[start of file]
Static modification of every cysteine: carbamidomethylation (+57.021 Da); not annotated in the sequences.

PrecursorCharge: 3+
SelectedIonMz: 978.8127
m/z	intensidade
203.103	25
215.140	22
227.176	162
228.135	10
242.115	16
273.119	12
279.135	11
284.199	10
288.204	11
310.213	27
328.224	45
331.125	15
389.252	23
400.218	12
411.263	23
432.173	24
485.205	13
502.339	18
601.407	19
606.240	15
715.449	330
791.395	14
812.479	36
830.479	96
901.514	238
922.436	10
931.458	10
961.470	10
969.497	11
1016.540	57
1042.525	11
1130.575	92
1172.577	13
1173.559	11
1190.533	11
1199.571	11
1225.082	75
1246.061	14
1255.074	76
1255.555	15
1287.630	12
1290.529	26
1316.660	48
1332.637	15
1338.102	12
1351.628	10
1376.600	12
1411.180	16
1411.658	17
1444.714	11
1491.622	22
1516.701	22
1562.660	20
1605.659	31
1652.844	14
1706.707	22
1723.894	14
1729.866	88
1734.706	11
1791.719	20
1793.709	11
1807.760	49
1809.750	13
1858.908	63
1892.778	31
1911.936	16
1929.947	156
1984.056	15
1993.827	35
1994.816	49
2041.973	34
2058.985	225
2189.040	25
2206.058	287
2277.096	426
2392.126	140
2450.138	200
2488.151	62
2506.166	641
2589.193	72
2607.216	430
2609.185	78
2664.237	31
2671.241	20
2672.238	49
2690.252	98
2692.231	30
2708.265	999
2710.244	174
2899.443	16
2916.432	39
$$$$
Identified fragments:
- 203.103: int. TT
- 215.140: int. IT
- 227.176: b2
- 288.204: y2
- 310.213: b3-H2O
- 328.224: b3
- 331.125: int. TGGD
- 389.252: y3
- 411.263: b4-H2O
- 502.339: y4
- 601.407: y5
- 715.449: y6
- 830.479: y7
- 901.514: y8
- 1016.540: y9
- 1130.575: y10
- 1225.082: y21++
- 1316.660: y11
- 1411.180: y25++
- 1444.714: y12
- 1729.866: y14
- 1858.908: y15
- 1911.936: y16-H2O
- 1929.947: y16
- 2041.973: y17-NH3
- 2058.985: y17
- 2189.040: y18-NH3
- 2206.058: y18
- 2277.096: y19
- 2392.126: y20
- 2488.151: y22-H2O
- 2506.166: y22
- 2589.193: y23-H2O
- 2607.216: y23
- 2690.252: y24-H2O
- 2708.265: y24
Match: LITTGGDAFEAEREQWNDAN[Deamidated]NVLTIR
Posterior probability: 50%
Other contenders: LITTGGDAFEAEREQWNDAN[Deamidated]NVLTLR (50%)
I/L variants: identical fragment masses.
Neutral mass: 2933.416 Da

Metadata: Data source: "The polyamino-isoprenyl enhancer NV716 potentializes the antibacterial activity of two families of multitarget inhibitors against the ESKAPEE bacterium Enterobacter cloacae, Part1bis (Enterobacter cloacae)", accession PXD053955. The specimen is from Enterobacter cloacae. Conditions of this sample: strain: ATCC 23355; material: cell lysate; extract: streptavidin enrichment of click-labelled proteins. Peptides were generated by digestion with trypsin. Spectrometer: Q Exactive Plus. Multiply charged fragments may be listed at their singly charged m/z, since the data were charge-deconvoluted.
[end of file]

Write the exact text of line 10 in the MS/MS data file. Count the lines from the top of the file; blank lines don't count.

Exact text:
273.119	12